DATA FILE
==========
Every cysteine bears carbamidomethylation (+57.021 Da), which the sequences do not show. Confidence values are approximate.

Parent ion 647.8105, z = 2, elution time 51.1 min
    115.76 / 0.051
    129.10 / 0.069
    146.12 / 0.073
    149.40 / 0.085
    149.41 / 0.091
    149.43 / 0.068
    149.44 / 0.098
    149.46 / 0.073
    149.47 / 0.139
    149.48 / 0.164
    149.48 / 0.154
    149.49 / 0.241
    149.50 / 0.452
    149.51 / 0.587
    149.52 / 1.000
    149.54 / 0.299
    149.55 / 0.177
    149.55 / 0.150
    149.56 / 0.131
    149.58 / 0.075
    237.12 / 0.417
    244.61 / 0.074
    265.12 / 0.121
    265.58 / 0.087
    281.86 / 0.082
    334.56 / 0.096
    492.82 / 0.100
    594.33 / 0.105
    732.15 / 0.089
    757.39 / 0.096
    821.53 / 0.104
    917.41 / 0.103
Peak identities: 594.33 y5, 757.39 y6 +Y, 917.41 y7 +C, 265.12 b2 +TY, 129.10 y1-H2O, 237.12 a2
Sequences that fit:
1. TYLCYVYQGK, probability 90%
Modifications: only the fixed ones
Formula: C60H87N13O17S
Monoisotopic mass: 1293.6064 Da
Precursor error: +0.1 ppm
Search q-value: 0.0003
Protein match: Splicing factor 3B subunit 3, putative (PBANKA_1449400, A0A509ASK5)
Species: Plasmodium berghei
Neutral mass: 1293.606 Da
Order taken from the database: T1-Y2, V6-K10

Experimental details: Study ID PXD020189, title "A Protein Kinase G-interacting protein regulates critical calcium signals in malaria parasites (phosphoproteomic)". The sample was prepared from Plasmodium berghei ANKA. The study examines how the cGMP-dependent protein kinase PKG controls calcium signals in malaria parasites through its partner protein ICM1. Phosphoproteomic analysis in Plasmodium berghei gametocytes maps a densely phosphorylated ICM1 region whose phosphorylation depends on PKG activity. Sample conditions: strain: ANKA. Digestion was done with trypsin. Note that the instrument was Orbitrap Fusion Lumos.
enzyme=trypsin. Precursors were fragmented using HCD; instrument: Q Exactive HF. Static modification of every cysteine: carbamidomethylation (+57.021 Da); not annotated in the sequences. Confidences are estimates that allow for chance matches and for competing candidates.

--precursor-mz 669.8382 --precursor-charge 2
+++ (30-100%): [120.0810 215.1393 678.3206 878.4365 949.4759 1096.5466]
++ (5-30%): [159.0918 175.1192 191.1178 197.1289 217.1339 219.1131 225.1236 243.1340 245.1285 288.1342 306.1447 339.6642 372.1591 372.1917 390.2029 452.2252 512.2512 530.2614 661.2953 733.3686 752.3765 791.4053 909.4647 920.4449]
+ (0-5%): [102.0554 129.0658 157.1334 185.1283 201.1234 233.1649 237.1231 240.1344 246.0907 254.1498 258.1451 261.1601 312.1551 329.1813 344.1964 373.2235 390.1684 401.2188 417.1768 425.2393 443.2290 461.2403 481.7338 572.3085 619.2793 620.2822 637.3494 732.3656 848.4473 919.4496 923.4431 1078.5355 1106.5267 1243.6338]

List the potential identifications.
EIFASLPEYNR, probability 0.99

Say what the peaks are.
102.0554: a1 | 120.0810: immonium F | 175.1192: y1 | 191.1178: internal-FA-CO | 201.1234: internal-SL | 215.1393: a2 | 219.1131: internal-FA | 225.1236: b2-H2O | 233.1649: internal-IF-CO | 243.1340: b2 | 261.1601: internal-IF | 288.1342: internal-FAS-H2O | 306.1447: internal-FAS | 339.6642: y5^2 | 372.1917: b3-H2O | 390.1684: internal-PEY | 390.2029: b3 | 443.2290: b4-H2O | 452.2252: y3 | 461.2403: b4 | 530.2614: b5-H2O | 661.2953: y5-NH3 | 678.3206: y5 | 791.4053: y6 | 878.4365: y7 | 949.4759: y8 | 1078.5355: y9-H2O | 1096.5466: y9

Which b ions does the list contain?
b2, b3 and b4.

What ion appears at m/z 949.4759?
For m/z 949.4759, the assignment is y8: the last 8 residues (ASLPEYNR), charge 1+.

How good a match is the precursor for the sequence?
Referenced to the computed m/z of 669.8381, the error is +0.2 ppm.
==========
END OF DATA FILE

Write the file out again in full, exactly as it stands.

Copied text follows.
Every cysteine bears carbamidomethylation (+57.021 Da), which the sequences do not show. Confidence values are approximate.

Parent ion 647.8105, z = 2, elution time 51.1 min
    115.76 / 0.051
    129.10 / 0.069
    146.12 / 0.073
    149.40 / 0.085
    149.41 / 0.091
    149.43 / 0.068
    149.44 / 0.098
    149.46 / 0.073
    149.47 / 0.139
    149.48 / 0.164
    149.48 / 0.154
    149.49 / 0.241
    149.50 / 0.452
    149.51 / 0.587
    149.52 / 1.000
    149.54 / 0.299
    149.55 / 0.177
    149.55 / 0.150
    149.56 / 0.131
    149.58 / 0.075
    237.12 / 0.417
    244.61 / 0.074
    265.12 / 0.121
    265.58 / 0.087
    281.86 / 0.082
    334.56 / 0.096
    492.82 / 0.100
    594.33 / 0.105
    732.15 / 0.089
    757.39 / 0.096
    821.53 / 0.104
    917.41 / 0.103
Peak identities: 594.33 y5, 757.39 y6 +Y, 917.41 y7 +C, 265.12 b2 +TY, 129.10 y1-H2O, 237.12 a2
Sequences that fit:
1. TYLCYVYQGK, probability 90%
Modifications: only the fixed ones
Formula: C60H87N13O17S
Monoisotopic mass: 1293.6064 Da
Precursor error: +0.1 ppm
Search q-value: 0.0003
Protein match: Splicing factor 3B subunit 3, putative (PBANKA_1449400, A0A509ASK5)
Species: Plasmodium berghei
Neutral mass: 1293.606 Da
Order taken from the database: T1-Y2, V6-K10

Experimental details: Study ID PXD020189, title "A Protein Kinase G-interacting protein regulates critical calcium signals in malaria parasites (phosphoproteomic)". The sample was prepared from Plasmodium berghei ANKA. The study examines how the cGMP-dependent protein kinase PKG controls calcium signals in malaria parasites through its partner protein ICM1. Phosphoproteomic analysis in Plasmodium berghei gametocytes maps a densely phosphorylated ICM1 region whose phosphorylation depends on PKG activity. Sample conditions: strain: ANKA. Digestion was done with trypsin. Note that the instrument was Orbitrap Fusion Lumos.
enzyme=trypsin. Precursors were fragmented using HCD; instrument: Q Exactive HF. Static modification of every cysteine: carbamidomethylation (+57.021 Da); not annotated in the sequences. Confidences are estimates that allow for chance matches and for competing candidates.

--precursor-mz 669.8382 --precursor-charge 2
+++ (30-100%): [120.0810 215.1393 678.3206 878.4365 949.4759 1096.5466]
++ (5-30%): [159.0918 175.1192 191.1178 197.1289 217.1339 219.1131 225.1236 243.1340 245.1285 288.1342 306.1447 339.6642 372.1591 372.1917 390.2029 452.2252 512.2512 530.2614 661.2953 733.3686 752.3765 791.4053 909.4647 920.4449]
+ (0-5%): [102.0554 129.0658 157.1334 185.1283 201.1234 233.1649 237.1231 240.1344 246.0907 254.1498 258.1451 261.1601 312.1551 329.1813 344.1964 373.2235 390.1684 401.2188 417.1768 425.2393 443.2290 461.2403 481.7338 572.3085 619.2793 620.2822 637.3494 732.3656 848.4473 919.4496 923.4431 1078.5355 1106.5267 1243.6338]

List the potential identifications.
EIFASLPEYNR, probability 0.99

Say what the peaks are.
102.0554: a1 | 120.0810: immonium F | 175.1192: y1 | 191.1178: internal-FA-CO | 201.1234: internal-SL | 215.1393: a2 | 219.1131: internal-FA | 225.1236: b2-H2O | 233.1649: internal-IF-CO | 243.1340: b2 | 261.1601: internal-IF | 288.1342: internal-FAS-H2O | 306.1447: internal-FAS | 339.6642: y5^2 | 372.1917: b3-H2O | 390.1684: internal-PEY | 390.2029: b3 | 443.2290: b4-H2O | 452.2252: y3 | 461.2403: b4 | 530.2614: b5-H2O | 661.2953: y5-NH3 | 678.3206: y5 | 791.4053: y6 | 878.4365: y7 | 949.4759: y8 | 1078.5355: y9-H2O | 1096.5466: y9

Which b ions does the list contain?
b2, b3 and b4.

What ion appears at m/z 949.4759?
For m/z 949.4759, the assignment is y8: the last 8 residues (ASLPEYNR), charge 1+.

How good a match is the precursor for the sequence?
Referenced to the computed m/z of 669.8381, the error is +0.2 ppm.